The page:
Pubdate: Thu, 11 Jun 2015
Source: Chronicle Herald (CN NS)
Copyright: 2015 The Halifax Herald Limited
Author: Clare Mellor


Lawyers representing plaintiffs in a proposed class action, claiming 
Health Canada breached privacy rights and jeopardized the safety of 
medical marijuana users, will be seeking damages of up to $20,000 per 
person, a court in Halifax heard Wednesday.

Federal Court Justice Michael Phelan is hearing a certification 
application for a proposed class action, put forward by medical 
marijuana users and growers across Canada, who were licensed under 
the previous federal medicinal marijuana program.

The claim alleges that in November 2013 the department sent letters 
to about 40,000 people explaining changes to the federal medical 
marijuana access program, and because the return address on the 
envelopes clearly stated they came from the Health Canada medical 
marijuana program anyone who may have seem them knew the recipient 
was either licensed to possess or grow marijuana for medical purposes.

The claim alleges that Health Canada was reckless, careless and 
negligent in sending the mail-out, which breached confidentiality and 
the personal security of medical marijuana program users.

The allegations have not been proven in court and Health Canada has 
not yet filed a defence.

The lead plaintiffs, a Nova Scotia man and an Ontario woman, are 
identified by the pseudonyms John Doe and Suzie Jones because a 
confidentiality order protects their identities.

In court Thursday, Ted Charney, one of several lawyers representing 
the plaintiffs, read aloud copies of Health Canada emails, which he 
said indicate the federal department's use of the over-sized, 
non-discreet, envelopes in the mail-out, was not a simple clerical 
error. Instead, they indicate the decision received approval at "the 
director level" within the federal department, he said.

The emails show a Health Canada staffer first asked a Canada Post 
employee for a quote for the cost of sending the envelopes by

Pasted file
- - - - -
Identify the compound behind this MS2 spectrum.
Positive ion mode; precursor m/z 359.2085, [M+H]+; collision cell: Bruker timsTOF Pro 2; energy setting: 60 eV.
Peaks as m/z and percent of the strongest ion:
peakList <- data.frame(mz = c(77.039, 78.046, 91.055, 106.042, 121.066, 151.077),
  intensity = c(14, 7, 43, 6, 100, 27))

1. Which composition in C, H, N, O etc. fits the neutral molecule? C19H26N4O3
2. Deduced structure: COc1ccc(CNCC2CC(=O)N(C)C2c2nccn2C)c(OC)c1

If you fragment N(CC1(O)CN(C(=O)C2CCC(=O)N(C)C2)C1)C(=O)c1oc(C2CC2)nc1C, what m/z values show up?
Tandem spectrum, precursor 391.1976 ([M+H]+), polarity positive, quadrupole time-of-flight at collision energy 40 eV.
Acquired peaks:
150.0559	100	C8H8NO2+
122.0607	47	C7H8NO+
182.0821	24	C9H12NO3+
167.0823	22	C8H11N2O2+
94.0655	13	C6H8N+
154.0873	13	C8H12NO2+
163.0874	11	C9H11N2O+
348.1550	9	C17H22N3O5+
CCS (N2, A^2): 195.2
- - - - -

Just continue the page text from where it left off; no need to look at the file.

registered mail, however, it was decided not to send them that way, 
said Charney, of Charney Lawyers in Toronto.

Health Canada sent its own envelopes to Canada Post to be used for 
the mail-out but they were damaged when they arrived there. An email 
from a Health Canada staffer to a Canada Post employee refers to a 
time pressure to get the mail-out done and in a subsequent email, the 
staffer, whose name is redacted from the emails, gives Canada Post 
the go-ahead to use the envelopes for the mail-out.

About 1,800 people have registered with the proposed class action. 
Two hundred and forty one of those have reported a home invasion or 
security breach since the mail-out and 341 have reported they have 
changed residences because of the mail-out, Charney said

One of the lead plaintiffs is a health professional in a small 
community in Nova Scotia. Following the mail-out, he believed that 
people in the community were aware he was licensed to use medicinal 
marijuana. He feared a home invasion and suffered anxiety and stress 
about possible career repercussions, Charney said.

McInnes Cooper in Halifax and three other law firms, one in British 
Columbia and two in Ontario are jointly representing affected users.

If the case moves forward, lawyers will argue that there was a breach 
of security of person under the Canadian Charter of Rights and 
Freedoms, David Fraser, of McInnes Cooper told the court.

"It will be alleged and argued ... that Health Canada knew about the 
risks that would be presented by disclosing this information."

The Office of the Privacy Commissioner of Canada received more than 
300 complaints about the mail-out, with recipients citing concerns 
such as job loss and damage to their reputations and safety. The 
commissioner's office investigated and, in March, released a finding 
that Health Canada violated the federal Privacy Act and mishandled 
personal information.

Phelan has not yet decided whether the commissioner's report or parts 
of it, can be used in the certification application.

Lawyers for Health Canada are expected to argue against the class 
action certification in court on Friday.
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